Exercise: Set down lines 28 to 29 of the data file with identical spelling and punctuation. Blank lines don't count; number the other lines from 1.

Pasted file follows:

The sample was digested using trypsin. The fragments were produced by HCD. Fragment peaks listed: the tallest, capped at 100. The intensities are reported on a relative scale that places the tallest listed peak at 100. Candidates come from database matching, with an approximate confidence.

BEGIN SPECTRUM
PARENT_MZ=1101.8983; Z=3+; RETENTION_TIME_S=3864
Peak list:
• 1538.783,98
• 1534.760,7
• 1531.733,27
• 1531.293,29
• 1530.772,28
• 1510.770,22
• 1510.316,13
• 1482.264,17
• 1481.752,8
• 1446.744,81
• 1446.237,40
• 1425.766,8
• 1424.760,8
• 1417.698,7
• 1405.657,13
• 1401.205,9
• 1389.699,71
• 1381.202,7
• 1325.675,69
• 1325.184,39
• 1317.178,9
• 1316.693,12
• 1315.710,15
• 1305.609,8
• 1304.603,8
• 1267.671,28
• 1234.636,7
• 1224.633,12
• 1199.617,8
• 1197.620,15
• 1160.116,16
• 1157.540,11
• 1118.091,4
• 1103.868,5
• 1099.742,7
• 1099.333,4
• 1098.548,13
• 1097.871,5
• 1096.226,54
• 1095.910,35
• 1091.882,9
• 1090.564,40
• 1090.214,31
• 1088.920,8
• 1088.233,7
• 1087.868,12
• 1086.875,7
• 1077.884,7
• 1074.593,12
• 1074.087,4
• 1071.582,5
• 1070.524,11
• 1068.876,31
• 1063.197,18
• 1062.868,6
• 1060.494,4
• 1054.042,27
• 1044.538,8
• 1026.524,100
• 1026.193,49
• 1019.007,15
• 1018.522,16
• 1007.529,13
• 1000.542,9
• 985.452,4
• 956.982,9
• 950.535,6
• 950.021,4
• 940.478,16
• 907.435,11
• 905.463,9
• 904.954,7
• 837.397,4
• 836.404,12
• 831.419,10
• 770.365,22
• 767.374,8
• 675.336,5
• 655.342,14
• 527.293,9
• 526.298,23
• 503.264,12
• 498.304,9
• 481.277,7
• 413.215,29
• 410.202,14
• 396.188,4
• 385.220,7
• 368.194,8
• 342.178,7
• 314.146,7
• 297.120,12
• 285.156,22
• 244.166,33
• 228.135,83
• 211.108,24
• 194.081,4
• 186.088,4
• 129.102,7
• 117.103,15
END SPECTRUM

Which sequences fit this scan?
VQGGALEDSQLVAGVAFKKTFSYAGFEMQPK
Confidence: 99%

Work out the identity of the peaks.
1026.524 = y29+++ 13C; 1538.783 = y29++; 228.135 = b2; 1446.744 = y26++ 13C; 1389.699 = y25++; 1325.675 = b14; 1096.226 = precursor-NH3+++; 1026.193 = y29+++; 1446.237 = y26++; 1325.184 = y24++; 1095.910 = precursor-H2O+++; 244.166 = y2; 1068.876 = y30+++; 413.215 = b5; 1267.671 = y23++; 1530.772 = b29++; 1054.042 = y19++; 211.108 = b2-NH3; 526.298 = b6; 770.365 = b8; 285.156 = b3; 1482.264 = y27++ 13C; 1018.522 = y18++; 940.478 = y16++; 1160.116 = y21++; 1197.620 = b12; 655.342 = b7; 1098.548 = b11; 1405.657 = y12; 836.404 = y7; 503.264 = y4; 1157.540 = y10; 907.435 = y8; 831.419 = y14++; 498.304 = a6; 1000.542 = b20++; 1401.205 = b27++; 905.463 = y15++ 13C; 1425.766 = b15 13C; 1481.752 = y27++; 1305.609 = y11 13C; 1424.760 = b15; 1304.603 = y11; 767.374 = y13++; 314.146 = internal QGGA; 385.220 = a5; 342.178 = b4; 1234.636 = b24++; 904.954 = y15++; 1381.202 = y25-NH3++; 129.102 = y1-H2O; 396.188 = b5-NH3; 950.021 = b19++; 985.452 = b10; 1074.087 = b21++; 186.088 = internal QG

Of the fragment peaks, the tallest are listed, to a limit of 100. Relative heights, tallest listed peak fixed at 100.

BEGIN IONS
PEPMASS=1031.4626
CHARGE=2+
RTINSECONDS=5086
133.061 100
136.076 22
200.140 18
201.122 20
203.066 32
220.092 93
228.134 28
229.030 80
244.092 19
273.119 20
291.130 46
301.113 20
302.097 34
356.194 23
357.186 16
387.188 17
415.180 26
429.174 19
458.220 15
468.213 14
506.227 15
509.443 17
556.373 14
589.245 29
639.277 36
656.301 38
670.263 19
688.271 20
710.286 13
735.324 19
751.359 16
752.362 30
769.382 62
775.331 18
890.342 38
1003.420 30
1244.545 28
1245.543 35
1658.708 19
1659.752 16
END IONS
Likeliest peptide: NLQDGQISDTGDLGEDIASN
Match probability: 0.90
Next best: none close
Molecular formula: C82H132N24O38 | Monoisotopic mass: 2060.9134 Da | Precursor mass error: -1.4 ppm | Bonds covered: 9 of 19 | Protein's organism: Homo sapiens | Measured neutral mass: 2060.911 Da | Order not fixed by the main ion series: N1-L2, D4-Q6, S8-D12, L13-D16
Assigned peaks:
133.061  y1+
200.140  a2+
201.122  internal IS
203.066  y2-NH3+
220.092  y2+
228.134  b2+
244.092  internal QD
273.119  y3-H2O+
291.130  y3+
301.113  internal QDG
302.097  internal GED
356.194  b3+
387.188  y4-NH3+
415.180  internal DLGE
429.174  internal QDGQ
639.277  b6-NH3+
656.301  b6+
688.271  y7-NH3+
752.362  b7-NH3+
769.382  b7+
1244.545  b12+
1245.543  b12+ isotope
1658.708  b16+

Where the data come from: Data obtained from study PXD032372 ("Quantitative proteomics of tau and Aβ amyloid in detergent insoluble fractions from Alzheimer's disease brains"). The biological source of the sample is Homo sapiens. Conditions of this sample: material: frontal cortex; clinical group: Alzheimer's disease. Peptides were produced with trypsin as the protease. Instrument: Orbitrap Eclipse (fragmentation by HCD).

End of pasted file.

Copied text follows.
• 1305.609,8
• 1304.603,8